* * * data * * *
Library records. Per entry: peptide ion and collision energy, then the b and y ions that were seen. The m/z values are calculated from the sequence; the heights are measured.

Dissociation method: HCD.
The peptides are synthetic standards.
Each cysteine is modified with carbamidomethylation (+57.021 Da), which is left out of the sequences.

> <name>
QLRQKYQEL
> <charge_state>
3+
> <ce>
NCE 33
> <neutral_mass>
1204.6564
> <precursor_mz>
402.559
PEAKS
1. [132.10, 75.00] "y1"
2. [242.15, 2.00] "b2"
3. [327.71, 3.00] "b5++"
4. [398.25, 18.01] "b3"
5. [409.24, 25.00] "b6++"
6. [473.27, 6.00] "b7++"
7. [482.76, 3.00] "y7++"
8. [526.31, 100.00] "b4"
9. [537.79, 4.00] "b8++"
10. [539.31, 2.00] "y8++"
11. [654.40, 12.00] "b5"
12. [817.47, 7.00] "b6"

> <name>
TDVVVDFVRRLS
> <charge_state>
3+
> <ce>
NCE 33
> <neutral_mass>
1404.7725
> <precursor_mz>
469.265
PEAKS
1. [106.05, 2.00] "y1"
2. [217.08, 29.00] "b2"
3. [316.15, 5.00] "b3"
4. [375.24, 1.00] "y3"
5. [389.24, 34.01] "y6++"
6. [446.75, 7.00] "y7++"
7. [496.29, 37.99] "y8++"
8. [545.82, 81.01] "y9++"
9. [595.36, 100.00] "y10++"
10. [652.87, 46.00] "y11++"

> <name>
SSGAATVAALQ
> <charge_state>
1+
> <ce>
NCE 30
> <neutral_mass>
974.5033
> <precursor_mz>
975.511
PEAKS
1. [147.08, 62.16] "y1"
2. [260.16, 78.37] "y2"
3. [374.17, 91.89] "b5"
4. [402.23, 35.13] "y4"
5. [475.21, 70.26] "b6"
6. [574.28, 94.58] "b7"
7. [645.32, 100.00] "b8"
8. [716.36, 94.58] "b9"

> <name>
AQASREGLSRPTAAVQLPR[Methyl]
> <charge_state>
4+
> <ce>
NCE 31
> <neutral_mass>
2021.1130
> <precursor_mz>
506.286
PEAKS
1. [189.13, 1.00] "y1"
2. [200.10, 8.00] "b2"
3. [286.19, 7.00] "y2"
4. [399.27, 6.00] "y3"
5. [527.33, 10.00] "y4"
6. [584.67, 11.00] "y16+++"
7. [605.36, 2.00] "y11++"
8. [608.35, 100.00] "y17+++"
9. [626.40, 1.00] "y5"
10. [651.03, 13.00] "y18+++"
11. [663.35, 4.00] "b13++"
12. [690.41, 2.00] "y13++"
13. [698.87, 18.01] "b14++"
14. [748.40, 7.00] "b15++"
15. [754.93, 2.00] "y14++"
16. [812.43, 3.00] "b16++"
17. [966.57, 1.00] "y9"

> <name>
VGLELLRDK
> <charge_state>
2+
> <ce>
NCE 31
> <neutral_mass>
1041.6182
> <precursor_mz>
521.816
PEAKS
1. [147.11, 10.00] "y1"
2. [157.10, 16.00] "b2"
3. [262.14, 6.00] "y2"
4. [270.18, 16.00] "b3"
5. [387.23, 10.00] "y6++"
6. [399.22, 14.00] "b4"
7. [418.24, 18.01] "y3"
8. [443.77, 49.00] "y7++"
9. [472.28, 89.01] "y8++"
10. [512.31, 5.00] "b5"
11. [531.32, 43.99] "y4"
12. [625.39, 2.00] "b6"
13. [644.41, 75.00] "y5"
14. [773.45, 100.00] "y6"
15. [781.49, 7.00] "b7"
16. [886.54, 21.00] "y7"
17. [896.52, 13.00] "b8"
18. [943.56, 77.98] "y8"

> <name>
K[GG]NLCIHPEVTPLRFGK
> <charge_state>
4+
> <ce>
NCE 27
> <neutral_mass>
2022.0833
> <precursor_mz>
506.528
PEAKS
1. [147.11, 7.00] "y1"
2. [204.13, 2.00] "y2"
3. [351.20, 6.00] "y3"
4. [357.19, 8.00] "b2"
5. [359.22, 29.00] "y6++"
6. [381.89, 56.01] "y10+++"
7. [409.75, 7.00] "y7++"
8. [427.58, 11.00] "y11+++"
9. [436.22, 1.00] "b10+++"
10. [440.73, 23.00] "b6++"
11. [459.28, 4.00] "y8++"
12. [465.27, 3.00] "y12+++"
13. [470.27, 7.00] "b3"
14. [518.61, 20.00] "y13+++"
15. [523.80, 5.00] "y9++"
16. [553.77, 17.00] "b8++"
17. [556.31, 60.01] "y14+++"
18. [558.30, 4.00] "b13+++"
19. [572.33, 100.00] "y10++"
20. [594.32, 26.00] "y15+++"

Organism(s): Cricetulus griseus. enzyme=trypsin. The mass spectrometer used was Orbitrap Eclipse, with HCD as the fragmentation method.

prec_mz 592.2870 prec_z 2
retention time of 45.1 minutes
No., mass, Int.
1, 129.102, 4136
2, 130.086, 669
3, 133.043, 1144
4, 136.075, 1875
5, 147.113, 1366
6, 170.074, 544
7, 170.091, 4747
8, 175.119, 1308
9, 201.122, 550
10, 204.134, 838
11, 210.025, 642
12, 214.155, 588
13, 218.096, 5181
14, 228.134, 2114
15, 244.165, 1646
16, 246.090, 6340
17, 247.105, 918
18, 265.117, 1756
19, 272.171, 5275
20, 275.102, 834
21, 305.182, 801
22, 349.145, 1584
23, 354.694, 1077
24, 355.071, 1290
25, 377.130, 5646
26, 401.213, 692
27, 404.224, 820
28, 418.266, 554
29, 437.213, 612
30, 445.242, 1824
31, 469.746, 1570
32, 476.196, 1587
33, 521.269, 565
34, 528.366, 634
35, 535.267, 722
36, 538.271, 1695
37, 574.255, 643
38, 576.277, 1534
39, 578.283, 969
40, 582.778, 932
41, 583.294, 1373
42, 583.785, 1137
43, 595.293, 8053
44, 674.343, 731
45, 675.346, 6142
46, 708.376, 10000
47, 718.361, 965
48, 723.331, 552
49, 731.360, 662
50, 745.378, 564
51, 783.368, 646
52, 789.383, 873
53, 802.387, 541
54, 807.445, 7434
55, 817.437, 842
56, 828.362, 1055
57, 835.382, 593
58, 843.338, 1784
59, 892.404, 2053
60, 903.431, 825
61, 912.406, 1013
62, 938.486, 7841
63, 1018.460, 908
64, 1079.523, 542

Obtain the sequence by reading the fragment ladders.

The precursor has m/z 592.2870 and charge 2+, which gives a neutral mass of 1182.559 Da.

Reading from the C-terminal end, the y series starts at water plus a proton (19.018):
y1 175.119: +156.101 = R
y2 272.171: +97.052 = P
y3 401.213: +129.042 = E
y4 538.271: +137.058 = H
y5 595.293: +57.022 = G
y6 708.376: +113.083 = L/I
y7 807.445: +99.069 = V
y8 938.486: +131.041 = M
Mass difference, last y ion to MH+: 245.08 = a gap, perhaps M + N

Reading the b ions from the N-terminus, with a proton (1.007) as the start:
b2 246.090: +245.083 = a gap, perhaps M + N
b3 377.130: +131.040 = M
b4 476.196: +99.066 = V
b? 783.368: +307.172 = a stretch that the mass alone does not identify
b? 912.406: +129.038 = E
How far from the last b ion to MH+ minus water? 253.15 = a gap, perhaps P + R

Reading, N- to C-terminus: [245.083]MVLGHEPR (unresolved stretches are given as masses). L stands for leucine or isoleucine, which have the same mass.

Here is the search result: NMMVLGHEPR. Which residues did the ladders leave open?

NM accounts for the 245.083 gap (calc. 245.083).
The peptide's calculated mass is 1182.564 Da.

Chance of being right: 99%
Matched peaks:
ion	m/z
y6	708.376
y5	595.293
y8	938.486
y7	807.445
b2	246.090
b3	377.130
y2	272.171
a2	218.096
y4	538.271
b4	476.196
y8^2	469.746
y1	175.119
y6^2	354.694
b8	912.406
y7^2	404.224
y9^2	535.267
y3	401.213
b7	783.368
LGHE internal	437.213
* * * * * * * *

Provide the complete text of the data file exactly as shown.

Library records. Per entry: peptide ion and collision energy, then the b and y ions that were seen. The m/z values are calculated from the sequence; the heights are measured.

Dissociation method: HCD.
The peptides are synthetic standards.
Each cysteine is modified with carbamidomethylation (+57.021 Da), which is left out of the sequences.

> <name>
QLRQKYQEL
> <charge_state>
3+
> <ce>
NCE 33
> <neutral_mass>
1204.6564
> <precursor_mz>
402.559
PEAKS
1. [132.10, 75.00] "y1"
2. [242.15, 2.00] "b2"
3. [327.71, 3.00] "b5++"
4. [398.25, 18.01] "b3"
5. [409.24, 25.00] "b6++"
6. [473.27, 6.00] "b7++"
7. [482.76, 3.00] "y7++"
8. [526.31, 100.00] "b4"
9. [537.79, 4.00] "b8++"
10. [539.31, 2.00] "y8++"
11. [654.40, 12.00] "b5"
12. [817.47, 7.00] "b6"

> <name>
TDVVVDFVRRLS
> <charge_state>
3+
> <ce>
NCE 33
> <neutral_mass>
1404.7725
> <precursor_mz>
469.265
PEAKS
1. [106.05, 2.00] "y1"
2. [217.08, 29.00] "b2"
3. [316.15, 5.00] "b3"
4. [375.24, 1.00] "y3"
5. [389.24, 34.01] "y6++"
6. [446.75, 7.00] "y7++"
7. [496.29, 37.99] "y8++"
8. [545.82, 81.01] "y9++"
9. [595.36, 100.00] "y10++"
10. [652.87, 46.00] "y11++"

> <name>
SSGAATVAALQ
> <charge_state>
1+
> <ce>
NCE 30
> <neutral_mass>
974.5033
> <precursor_mz>
975.511
PEAKS
1. [147.08, 62.16] "y1"
2. [260.16, 78.37] "y2"
3. [374.17, 91.89] "b5"
4. [402.23, 35.13] "y4"
5. [475.21, 70.26] "b6"
6. [574.28, 94.58] "b7"
7. [645.32, 100.00] "b8"
8. [716.36, 94.58] "b9"

> <name>
AQASREGLSRPTAAVQLPR[Methyl]
> <charge_state>
4+
> <ce>
NCE 31
> <neutral_mass>
2021.1130
> <precursor_mz>
506.286
PEAKS
1. [189.13, 1.00] "y1"
2. [200.10, 8.00] "b2"
3. [286.19, 7.00] "y2"
4. [399.27, 6.00] "y3"
5. [527.33, 10.00] "y4"
6. [584.67, 11.00] "y16+++"
7. [605.36, 2.00] "y11++"
8. [608.35, 100.00] "y17+++"
9. [626.40, 1.00] "y5"
10. [651.03, 13.00] "y18+++"
11. [663.35, 4.00] "b13++"
12. [690.41, 2.00] "y13++"
13. [698.87, 18.01] "b14++"
14. [748.40, 7.00] "b15++"
15. [754.93, 2.00] "y14++"
16. [812.43, 3.00] "b16++"
17. [966.57, 1.00] "y9"

> <name>
VGLELLRDK
> <charge_state>
2+
> <ce>
NCE 31
> <neutral_mass>
1041.6182
> <precursor_mz>
521.816
PEAKS
1. [147.11, 10.00] "y1"
2. [157.10, 16.00] "b2"
3. [262.14, 6.00] "y2"
4. [270.18, 16.00] "b3"
5. [387.23, 10.00] "y6++"
6. [399.22, 14.00] "b4"
7. [418.24, 18.01] "y3"
8. [443.77, 49.00] "y7++"
9. [472.28, 89.01] "y8++"
10. [512.31, 5.00] "b5"
11. [531.32, 43.99] "y4"
12. [625.39, 2.00] "b6"
13. [644.41, 75.00] "y5"
14. [773.45, 100.00] "y6"
15. [781.49, 7.00] "b7"
16. [886.54, 21.00] "y7"
17. [896.52, 13.00] "b8"
18. [943.56, 77.98] "y8"

> <name>
K[GG]NLCIHPEVTPLRFGK
> <charge_state>
4+
> <ce>
NCE 27
> <neutral_mass>
2022.0833
> <precursor_mz>
506.528
PEAKS
1. [147.11, 7.00] "y1"
2. [204.13, 2.00] "y2"
3. [351.20, 6.00] "y3"
4. [357.19, 8.00] "b2"
5. [359.22, 29.00] "y6++"
6. [381.89, 56.01] "y10+++"
7. [409.75, 7.00] "y7++"
8. [427.58, 11.00] "y11+++"
9. [436.22, 1.00] "b10+++"
10. [440.73, 23.00] "b6++"
11. [459.28, 4.00] "y8++"
12. [465.27, 3.00] "y12+++"
13. [470.27, 7.00] "b3"
14. [518.61, 20.00] "y13+++"
15. [523.80, 5.00] "y9++"
16. [553.77, 17.00] "b8++"
17. [556.31, 60.01] "y14+++"
18. [558.30, 4.00] "b13+++"
19. [572.33, 100.00] "y10++"
20. [594.32, 26.00] "y15+++"

Organism(s): Cricetulus griseus. enzyme=trypsin. The mass spectrometer used was Orbitrap Eclipse, with HCD as the fragmentation method.

prec_mz 592.2870 prec_z 2
retention time of 45.1 minutes
No., mass, Int.
1, 129.102, 4136
2, 130.086, 669
3, 133.043, 1144
4, 136.075, 1875
5, 147.113, 1366
6, 170.074, 544
7, 170.091, 4747
8, 175.119, 1308
9, 201.122, 550
10, 204.134, 838
11, 210.025, 642
12, 214.155, 588
13, 218.096, 5181
14, 228.134, 2114
15, 244.165, 1646
16, 246.090, 6340
17, 247.105, 918
18, 265.117, 1756
19, 272.171, 5275
20, 275.102, 834
21, 305.182, 801
22, 349.145, 1584
23, 354.694, 1077
24, 355.071, 1290
25, 377.130, 5646
26, 401.213, 692
27, 404.224, 820
28, 418.266, 554
29, 437.213, 612
30, 445.242, 1824
31, 469.746, 1570
32, 476.196, 1587
33, 521.269, 565
34, 528.366, 634
35, 535.267, 722
36, 538.271, 1695
37, 574.255, 643
38, 576.277, 1534
39, 578.283, 969
40, 582.778, 932
41, 583.294, 1373
42, 583.785, 1137
43, 595.293, 8053
44, 674.343, 731
45, 675.346, 6142
46, 708.376, 10000
47, 718.361, 965
48, 723.331, 552
49, 731.360, 662
50, 745.378, 564
51, 783.368, 646
52, 789.383, 873
53, 802.387, 541
54, 807.445, 7434
55, 817.437, 842
56, 828.362, 1055
57, 835.382, 593
58, 843.338, 1784
59, 892.404, 2053
60, 903.431, 825
61, 912.406, 1013
62, 938.486, 7841
63, 1018.460, 908
64, 1079.523, 542

Obtain the sequence by reading the fragment ladders.

The precursor has m/z 592.2870 and charge 2+, which gives a neutral mass of 1182.559 Da.

Reading from the C-terminal end, the y series starts at water plus a proton (19.018):
y1 175.119: +156.101 = R
y2 272.171: +97.052 = P
y3 401.213: +129.042 = E
y4 538.271: +137.058 = H
y5 595.293: +57.022 = G
y6 708.376: +113.083 = L/I
y7 807.445: +99.069 = V
y8 938.486: +131.041 = M
Mass difference, last y ion to MH+: 245.08 = a gap, perhaps M + N

Reading the b ions from the N-terminus, with a proton (1.007) as the start:
b2 246.090: +245.083 = a gap, perhaps M + N
b3 377.130: +131.040 = M
b4 476.196: +99.066 = V
b? 783.368: +307.172 = a stretch that the mass alone does not identify
b? 912.406: +129.038 = E
How far from the last b ion to MH+ minus water? 253.15 = a gap, perhaps P + R

Reading, N- to C-terminus: [245.083]MVLGHEPR (unresolved stretches are given as masses). L stands for leucine or isoleucine, which have the same mass.

Here is the search result: NMMVLGHEPR. Which residues did the ladders leave open?

NM accounts for the 245.083 gap (calc. 245.083).
The peptide's calculated mass is 1182.564 Da.

Chance of being right: 99%
Matched peaks:
ion	m/z
y6	708.376
y5	595.293
y8	938.486
y7	807.445
b2	246.090
b3	377.130
y2	272.171
a2	218.096
y4	538.271
b4	476.196
y8^2	469.746
y1	175.119
y6^2	354.694
b8	912.406
y7^2	404.224
y9^2	535.267
y3	401.213
b7	783.368
LGHE internal	437.213